New Michigan Law Allows for Veterans’ Preference in Employment.

Wait a minute, it’s not Friday and this is not the FLSA, what is going on? Why am I sitting at my desk on a Saturday writing a blog post? Well, let me tell you. Late yesterday I got an email from one of our partners, Rob Dubault, a brilliant labor lawyer by the way, notifying me (and the other members of our practice group at good old Warner Norcross and Judd LLP) that Governor Snyder had just signed into law a new piece of legislation that applied to Michigan employers. I didn’t have time to read or write about it last night, so here I am.

So what is this new law that brings me into the office on a snowy Saturday in Michigan? It’s House Bill 5418, which will now be “known and cited as” the “Private Employer’s Veterans’ Preference Policy Act.” Well, what does this new law do? I’ll tell you what, it is so short that I’m just going to type the whole thing right into this blog post.

The People of the State of Michigan enact:

Sec. 1. (1) This act shall be known and may be cited as the “private employer’s veterans’ preference policy act”.

(2) As used in this act:

(a) “Private employer” means a sole proprietor, corporation, partnership, limited liability company, or other private entity with 1 or more employees.

(b) “Veteran” means an individual who meets 1 or more of the following:

(i) Has served on active duty with the armed forces of the United States for a period of more than 180 days and was discharged or released from active duty with other than a dishonorable discharge.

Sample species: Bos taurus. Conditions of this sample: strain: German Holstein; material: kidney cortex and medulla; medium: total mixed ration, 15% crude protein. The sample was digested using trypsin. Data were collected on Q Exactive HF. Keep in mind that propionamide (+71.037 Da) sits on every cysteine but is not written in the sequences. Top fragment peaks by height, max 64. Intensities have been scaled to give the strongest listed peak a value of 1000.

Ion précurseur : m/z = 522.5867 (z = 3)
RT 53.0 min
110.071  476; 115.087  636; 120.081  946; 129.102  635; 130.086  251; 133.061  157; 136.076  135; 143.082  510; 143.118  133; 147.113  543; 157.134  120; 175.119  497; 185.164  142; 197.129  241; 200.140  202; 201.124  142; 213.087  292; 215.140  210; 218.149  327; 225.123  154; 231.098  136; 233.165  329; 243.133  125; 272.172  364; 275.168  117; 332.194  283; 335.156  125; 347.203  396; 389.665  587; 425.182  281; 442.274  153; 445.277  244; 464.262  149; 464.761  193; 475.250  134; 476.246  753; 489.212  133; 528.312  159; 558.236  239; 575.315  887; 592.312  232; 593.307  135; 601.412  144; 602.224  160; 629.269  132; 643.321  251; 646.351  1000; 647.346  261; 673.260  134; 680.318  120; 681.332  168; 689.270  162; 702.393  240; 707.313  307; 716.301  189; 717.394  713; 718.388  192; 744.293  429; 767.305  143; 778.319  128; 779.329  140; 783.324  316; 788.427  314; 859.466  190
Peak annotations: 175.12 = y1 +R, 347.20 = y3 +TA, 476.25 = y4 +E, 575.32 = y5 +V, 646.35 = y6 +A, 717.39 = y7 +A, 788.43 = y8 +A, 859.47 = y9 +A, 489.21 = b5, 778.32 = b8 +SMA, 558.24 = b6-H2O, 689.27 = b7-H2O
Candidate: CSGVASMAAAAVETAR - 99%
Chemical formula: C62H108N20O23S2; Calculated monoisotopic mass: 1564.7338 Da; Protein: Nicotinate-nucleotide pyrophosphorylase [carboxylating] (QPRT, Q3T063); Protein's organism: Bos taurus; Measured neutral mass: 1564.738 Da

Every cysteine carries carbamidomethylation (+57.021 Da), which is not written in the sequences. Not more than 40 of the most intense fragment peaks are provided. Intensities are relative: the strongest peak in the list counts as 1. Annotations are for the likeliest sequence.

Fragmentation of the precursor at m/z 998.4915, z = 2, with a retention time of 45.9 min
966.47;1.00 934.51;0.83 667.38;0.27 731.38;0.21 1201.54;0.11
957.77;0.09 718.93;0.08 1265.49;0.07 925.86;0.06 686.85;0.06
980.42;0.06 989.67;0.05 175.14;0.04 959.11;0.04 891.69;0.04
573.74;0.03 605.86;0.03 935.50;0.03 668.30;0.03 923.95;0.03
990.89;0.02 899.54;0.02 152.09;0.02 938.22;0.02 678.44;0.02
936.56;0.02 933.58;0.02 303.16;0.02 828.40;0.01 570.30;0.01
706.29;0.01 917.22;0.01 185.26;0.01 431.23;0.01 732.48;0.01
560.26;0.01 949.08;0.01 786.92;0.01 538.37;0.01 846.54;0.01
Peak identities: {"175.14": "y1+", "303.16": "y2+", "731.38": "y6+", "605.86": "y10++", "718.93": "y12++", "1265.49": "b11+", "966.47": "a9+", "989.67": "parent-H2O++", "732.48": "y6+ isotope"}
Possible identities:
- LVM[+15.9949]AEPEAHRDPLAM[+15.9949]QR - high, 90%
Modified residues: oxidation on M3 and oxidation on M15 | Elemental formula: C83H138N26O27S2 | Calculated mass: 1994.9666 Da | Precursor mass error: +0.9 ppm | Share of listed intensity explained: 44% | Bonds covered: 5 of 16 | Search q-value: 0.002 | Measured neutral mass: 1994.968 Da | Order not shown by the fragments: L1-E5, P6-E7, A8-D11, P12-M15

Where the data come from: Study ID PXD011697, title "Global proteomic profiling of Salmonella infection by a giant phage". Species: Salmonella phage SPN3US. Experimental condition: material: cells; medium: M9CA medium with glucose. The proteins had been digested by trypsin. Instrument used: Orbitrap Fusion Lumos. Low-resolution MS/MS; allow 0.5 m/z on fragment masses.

(ii) Was discharged or released from active duty with the armed forces of the United States because of a service‑connected disability

(iii) Was discharged or released from duty with other than a dishonorable discharge from service as a member of are serve or national guard component of the armed forces of the United States under an order to active duty, excluding active duty for training.

(c) “Veterans’ preference employment policy” means a private employer’s voluntary preference for hiring, promoting, or retaining a veteran over another equally qualified applicant or employee.

Sec. 2. (1) A private employer may adopt and apply a voluntary veterans’ preference employment policy.

(2) A veterans’ preference employment policy shall be in writing and shall be applied uniformly to employment decisions regarding the hiring or promotion of veterans or the retention of veterans during a reduction in the workforce.

This act is ordered to take immediate effect.

So here is what it does: It allows a private employer to put in place a written policy that gives preference to veterans in hiring, promotions and retention during a reduction in force.

Three things I want you to notice here: First, this law goes into effect immediately. I’m not going to bother with the why of governmental procedure in Michigan, just know that the law is now law. Second, a policy giving preference, if you are going to do one, has to be in writing. No unofficial policy that you can rely on, a written policy. And finally, take notice of the word, “MAY”. That’s right, the law does not require an employer to give preference, it allows an employer to do this.

So if you want to do this, give Rob or me a call.  You can find Rob here.